Robert Jacob Hamerton was a cartoonist and illustrator from County Longford who drew for Punch from 1842 to 1848, sometimes under the name Shallaballa. In cartoons on Irish subjects, he often depicted Irish people in a stereotyped, ape-like fashion, following the fashion established by John Leech, and was hostile to Daniel O'Connell's Repeal campaign.
He began teaching drawing in a County Longford school at the age of 14, later moving to London, where he was employed by Charles Hullmandel, considered the father of lithographic art in England. Although his cartoons and book illustrations were engraved on wood, and he also painted in oils and watercolour, he spent most of his career as a lithographer, until 1891, "when the drawing on the huge stones became too much for my old back." He died in Stamford, Lincolnshire, in 1904, aged 94.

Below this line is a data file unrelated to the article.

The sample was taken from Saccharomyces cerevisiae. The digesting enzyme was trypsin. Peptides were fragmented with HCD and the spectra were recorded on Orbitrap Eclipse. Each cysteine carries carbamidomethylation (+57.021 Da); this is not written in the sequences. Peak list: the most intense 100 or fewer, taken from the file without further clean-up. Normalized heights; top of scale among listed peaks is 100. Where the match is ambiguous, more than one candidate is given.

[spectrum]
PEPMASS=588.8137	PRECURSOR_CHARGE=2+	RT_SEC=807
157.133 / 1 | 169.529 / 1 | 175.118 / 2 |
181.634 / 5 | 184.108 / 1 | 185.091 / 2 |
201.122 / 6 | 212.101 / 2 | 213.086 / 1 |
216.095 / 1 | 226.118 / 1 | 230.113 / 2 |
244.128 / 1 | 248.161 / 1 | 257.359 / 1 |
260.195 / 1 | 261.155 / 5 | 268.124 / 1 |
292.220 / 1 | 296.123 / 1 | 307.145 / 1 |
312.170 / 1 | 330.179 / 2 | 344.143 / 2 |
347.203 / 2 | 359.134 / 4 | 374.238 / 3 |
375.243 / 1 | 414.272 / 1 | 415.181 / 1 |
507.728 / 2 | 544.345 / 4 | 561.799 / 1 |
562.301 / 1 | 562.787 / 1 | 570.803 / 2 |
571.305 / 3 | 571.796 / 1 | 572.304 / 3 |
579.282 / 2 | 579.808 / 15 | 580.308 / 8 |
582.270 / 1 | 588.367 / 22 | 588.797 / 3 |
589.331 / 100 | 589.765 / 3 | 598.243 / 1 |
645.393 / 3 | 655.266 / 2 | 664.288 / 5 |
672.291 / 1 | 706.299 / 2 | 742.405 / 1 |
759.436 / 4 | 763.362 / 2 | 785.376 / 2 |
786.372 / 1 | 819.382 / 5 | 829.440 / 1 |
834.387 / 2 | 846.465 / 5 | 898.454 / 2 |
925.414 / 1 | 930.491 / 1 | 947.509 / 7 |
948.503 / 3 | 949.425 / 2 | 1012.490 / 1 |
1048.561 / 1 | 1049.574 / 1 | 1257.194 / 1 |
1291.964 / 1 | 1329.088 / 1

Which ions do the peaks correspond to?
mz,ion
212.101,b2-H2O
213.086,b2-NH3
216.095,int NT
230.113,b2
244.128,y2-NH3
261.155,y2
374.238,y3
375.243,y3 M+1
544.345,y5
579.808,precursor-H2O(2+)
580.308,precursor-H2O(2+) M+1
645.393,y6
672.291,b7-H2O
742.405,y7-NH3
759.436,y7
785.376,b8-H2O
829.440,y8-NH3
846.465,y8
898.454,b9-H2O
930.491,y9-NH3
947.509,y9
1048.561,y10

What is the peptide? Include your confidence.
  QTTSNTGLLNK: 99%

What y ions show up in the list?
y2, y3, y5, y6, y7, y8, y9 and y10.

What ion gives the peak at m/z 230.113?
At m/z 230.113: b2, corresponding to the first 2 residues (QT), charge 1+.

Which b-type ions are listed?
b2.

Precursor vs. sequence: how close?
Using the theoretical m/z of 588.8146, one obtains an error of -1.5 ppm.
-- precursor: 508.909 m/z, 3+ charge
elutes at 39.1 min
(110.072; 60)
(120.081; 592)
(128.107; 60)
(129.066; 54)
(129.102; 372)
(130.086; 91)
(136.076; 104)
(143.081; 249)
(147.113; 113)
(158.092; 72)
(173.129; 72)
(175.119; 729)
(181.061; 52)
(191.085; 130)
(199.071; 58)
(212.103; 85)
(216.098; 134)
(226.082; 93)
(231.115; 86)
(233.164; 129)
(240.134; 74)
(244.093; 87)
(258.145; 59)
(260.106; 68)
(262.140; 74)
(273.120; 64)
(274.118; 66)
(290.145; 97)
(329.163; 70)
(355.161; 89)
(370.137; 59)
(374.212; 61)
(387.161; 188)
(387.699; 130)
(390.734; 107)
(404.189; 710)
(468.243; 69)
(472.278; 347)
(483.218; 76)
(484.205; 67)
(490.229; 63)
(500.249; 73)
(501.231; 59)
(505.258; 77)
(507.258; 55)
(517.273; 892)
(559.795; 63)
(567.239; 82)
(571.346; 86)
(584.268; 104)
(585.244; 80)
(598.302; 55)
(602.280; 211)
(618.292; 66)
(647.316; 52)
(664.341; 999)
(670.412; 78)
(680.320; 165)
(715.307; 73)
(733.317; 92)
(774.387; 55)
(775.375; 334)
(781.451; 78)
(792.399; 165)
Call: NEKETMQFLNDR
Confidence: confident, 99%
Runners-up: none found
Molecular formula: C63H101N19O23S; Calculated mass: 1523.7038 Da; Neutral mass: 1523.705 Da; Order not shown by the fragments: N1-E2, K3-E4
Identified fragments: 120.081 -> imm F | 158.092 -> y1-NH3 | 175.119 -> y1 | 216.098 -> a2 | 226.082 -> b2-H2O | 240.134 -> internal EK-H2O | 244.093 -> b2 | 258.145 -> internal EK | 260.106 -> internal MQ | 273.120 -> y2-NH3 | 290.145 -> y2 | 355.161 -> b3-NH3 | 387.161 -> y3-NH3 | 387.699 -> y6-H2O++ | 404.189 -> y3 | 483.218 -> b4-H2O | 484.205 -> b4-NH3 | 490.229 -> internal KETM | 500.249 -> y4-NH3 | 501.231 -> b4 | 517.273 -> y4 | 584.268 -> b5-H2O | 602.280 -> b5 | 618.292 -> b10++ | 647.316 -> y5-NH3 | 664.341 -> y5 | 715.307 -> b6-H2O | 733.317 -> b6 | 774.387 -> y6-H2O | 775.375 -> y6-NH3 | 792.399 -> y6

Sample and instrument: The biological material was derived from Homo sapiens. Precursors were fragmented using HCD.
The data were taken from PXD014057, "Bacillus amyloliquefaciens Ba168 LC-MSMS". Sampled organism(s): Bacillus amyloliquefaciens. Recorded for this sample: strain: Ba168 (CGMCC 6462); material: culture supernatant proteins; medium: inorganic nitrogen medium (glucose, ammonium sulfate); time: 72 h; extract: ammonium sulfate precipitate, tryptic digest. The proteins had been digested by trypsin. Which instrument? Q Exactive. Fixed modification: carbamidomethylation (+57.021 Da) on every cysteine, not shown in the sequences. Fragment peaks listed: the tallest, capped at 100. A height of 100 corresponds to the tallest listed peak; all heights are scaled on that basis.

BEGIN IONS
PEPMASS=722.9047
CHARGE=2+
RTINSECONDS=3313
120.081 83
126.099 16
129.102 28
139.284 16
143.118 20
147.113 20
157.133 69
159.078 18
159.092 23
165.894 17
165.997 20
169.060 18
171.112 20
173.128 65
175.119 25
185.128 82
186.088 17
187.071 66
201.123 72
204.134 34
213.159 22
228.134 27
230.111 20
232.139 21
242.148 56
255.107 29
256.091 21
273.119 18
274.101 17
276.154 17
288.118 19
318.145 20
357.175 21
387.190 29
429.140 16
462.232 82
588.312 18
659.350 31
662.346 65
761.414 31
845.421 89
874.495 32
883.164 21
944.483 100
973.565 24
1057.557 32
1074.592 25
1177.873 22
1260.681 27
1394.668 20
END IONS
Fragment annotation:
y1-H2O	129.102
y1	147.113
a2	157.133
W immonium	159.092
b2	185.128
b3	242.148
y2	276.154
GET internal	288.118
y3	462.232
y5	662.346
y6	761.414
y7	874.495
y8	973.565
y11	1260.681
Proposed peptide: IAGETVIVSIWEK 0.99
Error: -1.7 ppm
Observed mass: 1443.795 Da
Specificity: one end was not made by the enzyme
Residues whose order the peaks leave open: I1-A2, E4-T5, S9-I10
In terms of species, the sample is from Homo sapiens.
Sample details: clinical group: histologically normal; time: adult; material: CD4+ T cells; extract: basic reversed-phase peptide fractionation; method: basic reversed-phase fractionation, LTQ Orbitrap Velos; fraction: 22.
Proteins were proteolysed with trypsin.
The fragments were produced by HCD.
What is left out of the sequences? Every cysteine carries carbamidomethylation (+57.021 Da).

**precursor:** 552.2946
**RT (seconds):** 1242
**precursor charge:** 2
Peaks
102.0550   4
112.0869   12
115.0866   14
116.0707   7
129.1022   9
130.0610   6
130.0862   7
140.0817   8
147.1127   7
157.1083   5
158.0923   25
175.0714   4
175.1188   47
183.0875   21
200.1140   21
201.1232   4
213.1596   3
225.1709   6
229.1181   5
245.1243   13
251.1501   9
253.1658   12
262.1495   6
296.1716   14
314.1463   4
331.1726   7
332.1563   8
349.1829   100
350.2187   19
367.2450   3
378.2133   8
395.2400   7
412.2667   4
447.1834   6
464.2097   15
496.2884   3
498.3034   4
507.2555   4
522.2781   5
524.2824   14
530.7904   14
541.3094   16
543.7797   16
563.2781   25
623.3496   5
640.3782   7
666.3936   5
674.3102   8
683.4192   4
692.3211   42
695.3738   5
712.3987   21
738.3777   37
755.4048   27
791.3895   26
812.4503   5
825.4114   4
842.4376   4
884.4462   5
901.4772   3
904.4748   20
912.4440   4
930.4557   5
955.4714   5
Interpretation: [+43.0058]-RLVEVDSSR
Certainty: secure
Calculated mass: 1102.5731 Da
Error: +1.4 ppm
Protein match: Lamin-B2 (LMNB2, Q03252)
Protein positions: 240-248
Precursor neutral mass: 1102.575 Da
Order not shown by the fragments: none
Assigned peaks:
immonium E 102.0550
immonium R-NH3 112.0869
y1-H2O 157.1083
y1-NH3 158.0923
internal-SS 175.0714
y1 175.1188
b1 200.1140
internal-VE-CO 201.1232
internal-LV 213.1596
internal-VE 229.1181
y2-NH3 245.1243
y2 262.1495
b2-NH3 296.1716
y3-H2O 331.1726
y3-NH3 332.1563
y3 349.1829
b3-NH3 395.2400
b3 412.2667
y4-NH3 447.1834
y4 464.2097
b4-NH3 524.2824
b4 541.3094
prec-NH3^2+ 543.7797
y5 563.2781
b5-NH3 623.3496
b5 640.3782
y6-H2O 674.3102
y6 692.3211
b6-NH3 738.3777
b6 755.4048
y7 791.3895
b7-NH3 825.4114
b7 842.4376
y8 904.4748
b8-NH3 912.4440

- Simon Houfe, The Dictionary of 19th Century British Book Illustrators, Antique Collectors' Club, 1996, p. 165
- Biography at Scoop! (subscription required)
- M. H. Spielmann, The History of Punch, 1895, pp. 452-453
- Multitext Project in Irish History: Cartoons and Caricatures of O'Connell
- G. J. Watson, Books, The Independent, 1 January 1994
- Cartoons by R. J. Hamerton at punchcartoons.com